Opinion: What’s the big deal about the Big East?

Villanova was not only representative from the Big East to take a tumble thus far during March Madness. Only two of the 11 squads reached the Sweet Sixteen. (John Powell)

Somewhere along the way I heard this was supposed to be the year of the Big East. Yes they had 11 teams reach the dance. But there are only two stragglers remaining: UConn and Marquette. It seems this is the year of the Mountain West, the CAA, the A10 and the Horizon League.

Unfortunately I fell for the hype. I listened to those “experts” praise the Big East over the past few months, and it showed in my bracket, which currently ranks in the 20th percentile in the ESPN Tournament Challenge.

Even worse, I am sitting in 15th out of 23 in the student media pool.

I had three Big East squads in my Final Four: Pittsburgh, Notre Dame and Syracuse. For those of you who haven’t been following the Big Dance closely, not one of those teams is still alive. Not one.

No. 1 seed Pittsburgh fell to perennial Cinderella Butler out of the Horizon League. Butler is just one year removed from reaching the National Championship game and falling to Duke by just two points–and even had a chance to win at the buzzer. Butler has reached the Sweet Sixteen four times in the past decade, so I can’t be too surprised by the Panthers’ loss.

No. 2 seed Notre Dame stumbled in their second game to the 10th seeded Florida State Seminoles. The Noles’ star player, Chris Singleton, played limited minutes because of an injury he sustained late in the season and was basically a non-factor. Yet, they won by 14 points in what was a blowout from the opening tip.

No. 3 seed Syracuse fell to one of their own–Marquette. Did I mention Marquette was a bubble team who snuck in to the tournament as an 11 seed? Well, in a matchup of two Big East teams I guess one has to win. Of course it would be one of my Final Four teams that had to fall. But I digress.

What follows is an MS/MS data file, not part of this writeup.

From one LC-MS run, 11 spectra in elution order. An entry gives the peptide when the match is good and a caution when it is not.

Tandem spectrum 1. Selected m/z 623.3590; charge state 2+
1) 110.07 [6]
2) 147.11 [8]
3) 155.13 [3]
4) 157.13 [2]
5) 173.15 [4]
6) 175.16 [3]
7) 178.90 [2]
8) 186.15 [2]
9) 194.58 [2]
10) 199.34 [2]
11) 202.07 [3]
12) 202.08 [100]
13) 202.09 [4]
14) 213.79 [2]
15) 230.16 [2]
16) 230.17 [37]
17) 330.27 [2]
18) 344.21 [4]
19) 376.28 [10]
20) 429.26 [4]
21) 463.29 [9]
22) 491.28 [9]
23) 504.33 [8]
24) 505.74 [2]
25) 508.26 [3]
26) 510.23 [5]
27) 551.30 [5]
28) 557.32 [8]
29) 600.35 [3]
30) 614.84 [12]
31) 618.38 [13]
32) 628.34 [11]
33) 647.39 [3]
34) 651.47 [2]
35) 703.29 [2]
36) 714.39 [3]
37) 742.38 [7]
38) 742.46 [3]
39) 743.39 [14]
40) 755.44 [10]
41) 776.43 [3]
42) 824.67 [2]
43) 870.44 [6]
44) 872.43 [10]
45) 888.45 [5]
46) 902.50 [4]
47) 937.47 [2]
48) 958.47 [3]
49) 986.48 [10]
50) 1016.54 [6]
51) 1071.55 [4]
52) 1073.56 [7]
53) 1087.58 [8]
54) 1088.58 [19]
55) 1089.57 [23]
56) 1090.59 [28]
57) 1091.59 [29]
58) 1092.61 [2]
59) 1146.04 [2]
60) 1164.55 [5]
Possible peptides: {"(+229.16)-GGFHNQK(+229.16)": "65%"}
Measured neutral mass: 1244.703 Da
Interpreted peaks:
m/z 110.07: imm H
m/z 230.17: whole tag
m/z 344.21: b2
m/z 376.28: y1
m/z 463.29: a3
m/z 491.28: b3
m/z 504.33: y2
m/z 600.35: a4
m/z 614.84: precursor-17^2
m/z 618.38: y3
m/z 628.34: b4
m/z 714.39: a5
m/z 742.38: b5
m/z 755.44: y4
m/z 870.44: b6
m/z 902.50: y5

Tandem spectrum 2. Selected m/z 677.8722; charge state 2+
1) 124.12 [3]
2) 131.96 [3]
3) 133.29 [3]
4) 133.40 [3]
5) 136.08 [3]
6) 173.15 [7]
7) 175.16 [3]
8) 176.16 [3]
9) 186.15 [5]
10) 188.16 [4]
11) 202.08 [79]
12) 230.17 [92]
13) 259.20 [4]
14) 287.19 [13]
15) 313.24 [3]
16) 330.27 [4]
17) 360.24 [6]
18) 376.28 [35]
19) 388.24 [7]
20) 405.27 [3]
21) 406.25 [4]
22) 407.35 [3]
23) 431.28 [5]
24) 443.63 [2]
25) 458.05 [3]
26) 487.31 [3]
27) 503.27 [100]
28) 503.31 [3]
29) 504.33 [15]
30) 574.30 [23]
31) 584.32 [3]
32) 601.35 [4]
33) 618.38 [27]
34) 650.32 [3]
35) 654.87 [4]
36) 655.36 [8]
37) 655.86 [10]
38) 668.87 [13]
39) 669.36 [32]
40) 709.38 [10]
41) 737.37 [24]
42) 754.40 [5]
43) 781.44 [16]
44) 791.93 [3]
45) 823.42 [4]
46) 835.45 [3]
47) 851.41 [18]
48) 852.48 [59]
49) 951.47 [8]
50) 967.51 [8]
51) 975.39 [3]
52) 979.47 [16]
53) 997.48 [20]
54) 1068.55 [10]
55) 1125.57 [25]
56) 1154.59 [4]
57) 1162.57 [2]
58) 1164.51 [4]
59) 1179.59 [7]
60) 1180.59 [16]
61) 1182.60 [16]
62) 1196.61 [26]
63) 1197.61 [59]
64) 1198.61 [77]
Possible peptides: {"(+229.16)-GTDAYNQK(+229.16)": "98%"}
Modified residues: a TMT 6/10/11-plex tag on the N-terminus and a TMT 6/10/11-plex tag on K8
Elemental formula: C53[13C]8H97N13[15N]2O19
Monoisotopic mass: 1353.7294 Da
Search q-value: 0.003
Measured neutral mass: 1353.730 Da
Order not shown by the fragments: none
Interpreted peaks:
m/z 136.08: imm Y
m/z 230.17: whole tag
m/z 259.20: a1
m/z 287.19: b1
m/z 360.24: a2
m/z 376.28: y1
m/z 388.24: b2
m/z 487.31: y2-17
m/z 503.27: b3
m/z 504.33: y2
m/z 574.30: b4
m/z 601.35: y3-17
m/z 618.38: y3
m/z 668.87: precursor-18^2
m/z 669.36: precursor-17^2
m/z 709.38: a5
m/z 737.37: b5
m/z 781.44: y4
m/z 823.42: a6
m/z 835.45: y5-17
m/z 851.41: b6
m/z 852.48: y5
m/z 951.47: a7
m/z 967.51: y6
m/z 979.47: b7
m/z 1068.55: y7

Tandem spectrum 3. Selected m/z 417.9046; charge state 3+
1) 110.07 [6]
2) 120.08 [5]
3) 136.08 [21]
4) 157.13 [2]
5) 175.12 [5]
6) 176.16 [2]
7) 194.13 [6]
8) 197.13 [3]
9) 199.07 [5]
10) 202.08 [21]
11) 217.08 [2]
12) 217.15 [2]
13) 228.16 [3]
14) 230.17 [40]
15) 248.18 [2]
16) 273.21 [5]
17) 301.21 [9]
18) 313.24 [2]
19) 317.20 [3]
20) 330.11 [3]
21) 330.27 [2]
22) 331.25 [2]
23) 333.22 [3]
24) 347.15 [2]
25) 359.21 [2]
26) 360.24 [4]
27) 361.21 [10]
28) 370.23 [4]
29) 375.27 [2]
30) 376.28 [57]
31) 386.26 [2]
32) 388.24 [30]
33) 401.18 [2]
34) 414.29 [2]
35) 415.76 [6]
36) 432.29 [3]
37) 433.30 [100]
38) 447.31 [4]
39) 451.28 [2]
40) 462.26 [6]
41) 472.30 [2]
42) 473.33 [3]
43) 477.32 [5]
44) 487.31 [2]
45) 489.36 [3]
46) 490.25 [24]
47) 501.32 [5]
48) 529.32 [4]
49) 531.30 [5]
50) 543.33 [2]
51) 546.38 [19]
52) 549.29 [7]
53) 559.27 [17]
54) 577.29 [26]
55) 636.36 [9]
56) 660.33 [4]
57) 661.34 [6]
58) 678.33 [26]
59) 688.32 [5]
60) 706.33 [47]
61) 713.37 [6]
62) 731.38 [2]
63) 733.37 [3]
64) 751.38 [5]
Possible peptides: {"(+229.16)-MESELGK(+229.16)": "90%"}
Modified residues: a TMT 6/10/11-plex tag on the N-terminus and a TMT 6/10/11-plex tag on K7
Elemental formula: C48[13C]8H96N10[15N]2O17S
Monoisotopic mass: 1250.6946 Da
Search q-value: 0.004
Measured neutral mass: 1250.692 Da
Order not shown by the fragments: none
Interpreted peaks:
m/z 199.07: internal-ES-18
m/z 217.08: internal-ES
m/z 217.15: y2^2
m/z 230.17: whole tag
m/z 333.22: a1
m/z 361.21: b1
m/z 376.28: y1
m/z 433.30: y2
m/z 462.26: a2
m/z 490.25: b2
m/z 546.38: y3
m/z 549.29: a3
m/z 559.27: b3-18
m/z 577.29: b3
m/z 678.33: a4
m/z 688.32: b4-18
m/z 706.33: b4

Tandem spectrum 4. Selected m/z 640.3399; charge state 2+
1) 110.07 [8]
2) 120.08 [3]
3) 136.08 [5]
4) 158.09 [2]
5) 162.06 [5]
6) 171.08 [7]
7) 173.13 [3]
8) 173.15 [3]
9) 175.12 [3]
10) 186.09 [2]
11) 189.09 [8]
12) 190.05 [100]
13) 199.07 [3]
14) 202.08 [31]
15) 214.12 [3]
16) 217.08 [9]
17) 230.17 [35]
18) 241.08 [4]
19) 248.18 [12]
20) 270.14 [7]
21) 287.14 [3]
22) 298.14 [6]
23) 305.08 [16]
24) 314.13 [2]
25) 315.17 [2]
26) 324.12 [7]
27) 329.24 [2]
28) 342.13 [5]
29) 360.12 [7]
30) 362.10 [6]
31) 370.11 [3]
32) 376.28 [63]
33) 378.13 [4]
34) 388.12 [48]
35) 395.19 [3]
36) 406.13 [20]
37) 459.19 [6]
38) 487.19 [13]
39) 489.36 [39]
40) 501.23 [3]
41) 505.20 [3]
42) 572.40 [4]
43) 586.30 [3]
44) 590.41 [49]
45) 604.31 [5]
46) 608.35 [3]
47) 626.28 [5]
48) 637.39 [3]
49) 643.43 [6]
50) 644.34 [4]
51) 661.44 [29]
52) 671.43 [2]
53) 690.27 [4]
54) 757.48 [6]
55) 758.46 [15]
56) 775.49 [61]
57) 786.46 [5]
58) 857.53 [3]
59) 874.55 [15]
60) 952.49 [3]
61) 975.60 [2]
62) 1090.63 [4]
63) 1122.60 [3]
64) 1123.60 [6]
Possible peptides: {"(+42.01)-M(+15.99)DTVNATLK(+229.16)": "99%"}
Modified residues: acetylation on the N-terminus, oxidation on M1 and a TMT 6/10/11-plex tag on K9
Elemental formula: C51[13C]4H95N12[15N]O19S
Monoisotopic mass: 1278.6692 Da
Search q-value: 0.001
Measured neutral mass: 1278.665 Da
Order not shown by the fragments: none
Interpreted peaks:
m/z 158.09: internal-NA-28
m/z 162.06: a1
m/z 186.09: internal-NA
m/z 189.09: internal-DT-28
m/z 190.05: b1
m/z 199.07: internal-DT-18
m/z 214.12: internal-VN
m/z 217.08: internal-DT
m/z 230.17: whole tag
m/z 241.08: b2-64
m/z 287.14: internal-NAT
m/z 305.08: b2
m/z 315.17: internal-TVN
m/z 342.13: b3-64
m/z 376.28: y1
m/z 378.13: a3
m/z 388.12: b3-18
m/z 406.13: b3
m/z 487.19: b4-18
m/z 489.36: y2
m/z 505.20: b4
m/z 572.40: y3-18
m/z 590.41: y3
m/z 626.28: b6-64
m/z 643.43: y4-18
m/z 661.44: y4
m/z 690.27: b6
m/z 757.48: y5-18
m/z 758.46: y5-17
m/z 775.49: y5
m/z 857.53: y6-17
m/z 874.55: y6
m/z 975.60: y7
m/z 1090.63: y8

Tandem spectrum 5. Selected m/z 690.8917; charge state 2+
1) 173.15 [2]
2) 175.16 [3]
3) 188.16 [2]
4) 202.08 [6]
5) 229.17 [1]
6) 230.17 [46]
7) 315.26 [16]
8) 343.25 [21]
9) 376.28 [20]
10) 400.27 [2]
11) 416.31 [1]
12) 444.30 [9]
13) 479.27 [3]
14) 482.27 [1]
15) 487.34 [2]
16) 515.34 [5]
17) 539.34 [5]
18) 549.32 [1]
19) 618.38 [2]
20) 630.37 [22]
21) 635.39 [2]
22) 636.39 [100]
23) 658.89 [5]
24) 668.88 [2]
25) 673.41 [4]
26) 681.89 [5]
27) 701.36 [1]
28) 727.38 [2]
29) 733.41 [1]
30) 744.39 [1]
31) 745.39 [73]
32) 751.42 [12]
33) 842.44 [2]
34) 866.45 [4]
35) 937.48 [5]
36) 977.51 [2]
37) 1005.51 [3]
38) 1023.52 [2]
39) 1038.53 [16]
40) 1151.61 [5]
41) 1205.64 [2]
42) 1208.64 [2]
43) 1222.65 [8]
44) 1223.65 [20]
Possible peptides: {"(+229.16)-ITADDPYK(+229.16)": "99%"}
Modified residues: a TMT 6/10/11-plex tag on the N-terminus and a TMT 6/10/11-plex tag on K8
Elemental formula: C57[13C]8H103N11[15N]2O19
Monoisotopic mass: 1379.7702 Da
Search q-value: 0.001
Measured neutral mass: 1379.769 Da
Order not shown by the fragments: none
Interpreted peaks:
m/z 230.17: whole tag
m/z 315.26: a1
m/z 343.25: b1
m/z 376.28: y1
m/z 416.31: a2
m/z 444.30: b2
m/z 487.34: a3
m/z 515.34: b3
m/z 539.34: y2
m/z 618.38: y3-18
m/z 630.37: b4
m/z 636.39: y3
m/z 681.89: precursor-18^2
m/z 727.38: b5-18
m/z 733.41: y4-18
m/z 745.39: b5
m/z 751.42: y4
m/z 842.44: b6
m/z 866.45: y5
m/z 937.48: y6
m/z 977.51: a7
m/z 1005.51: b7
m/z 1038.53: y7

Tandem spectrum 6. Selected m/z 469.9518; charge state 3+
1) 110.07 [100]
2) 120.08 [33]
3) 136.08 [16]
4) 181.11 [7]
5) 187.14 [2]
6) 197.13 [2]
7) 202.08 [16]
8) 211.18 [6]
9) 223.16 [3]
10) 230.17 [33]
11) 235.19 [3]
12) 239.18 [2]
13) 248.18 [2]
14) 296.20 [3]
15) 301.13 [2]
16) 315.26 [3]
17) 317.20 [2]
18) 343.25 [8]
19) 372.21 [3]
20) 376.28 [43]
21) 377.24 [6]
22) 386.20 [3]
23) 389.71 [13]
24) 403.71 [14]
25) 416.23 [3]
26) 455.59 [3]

What’s next. Oh yes, No. 4 seed Louisville. Well, I may not have had them in the Final Four, but I sure did have them in my Elite Eight. Naturally, they dropped their opening game to No. 13 seed Morehead State. Let me say this one more time in case you didn’t catch that. Louisville–just a few days after reaching the finals in the Big East tournament–dropped their opening game to No. 13 seed Morehead State. Yes I said Morehead State. Enough said.

That brings me to No. 6 seed St. John’s. What did they do you ask? Well they lost in the first round of course to No. 11 seed Gonzaga out of the West Coast Conference. Gonzaga is a highly represented mid-major program, but the Big East is unstoppable, right? I guess not. And did I mention they were also in my Elite Eight? But that should not come as a surprise either.

Is anybody noticing a trend? Well it doesn’t end there.

No. 6 seed Georgetown also took a tumble in their first game to the CAA’s own VCU, essentially the last at-large team granted access to the tournament. Sporting an “us-against-the-world attitude” after receiving a great deal of criticism for even getting into the madness, the Rams destroyed the Hoyas. Did I pick this upset? Don’t even bother asking that question.

But the Rams weren’t done there. They went on to take down the third-seeded Purdue Biolermakers in blowout fashion to reach the Sweet Sixteen. Clearly it’s not all about the “power conferences” in college basketball.

If only college football and the pathetic BCS would take notice of this–but that is a whole new can of worms which I don’t have time to delve into presently.

I’m sure we are all still in a state of shock after the beat-down handed to our eighth-seeded George Mason Patriots by those top-seeded Buckeyes of Ohio State. But let’s not forget what Mason did to get there. In their first game–just like fellow CAA member, VCU–the Patriots eliminated a Big East squad from the tournament, No. 9 seed Villanova, in an epic comeback.

For those who are shaky with math, yes, the CAA was 2-0 against the Big East.

As Big East squads collapse left and right, the Mountain West retains both of its teams in the dance–BYU and San Diego State. No big surprise there as they are two and three seeds respectively and took care of business like teams deserving of a high seed.

Perhaps the biggest shocker of the tournament is that the city of Richmond has two of the 16 teams left dancing. Joining VCU is No. 12 seed Richmond, who has the pleasure of facing top-seeded Kansas next. If only the Jayhawks were members of the Big East, maybe Richmond would be favored in the contest.

By the way, alongside Kansas in their region are Florida State, VCU and Richmond–11, 12 and 13 seeds respectively. Who predicted that? If you did predict that, you’re lying.

The only Final Four team I have remaining is Duke, who I picked to win it all. Based on the success of my bracket thus far, Duke will fall to Arizona in the Sweet Sixteen. Or, maybe they will go on to cut down the nets in Houston and I will actually get something right. In that case, my stellar bracket may climb into the 30th percentile on ESPN. Yes, I have lofty goals.

Oh boy has the madness arrived.

--This is an opinion piece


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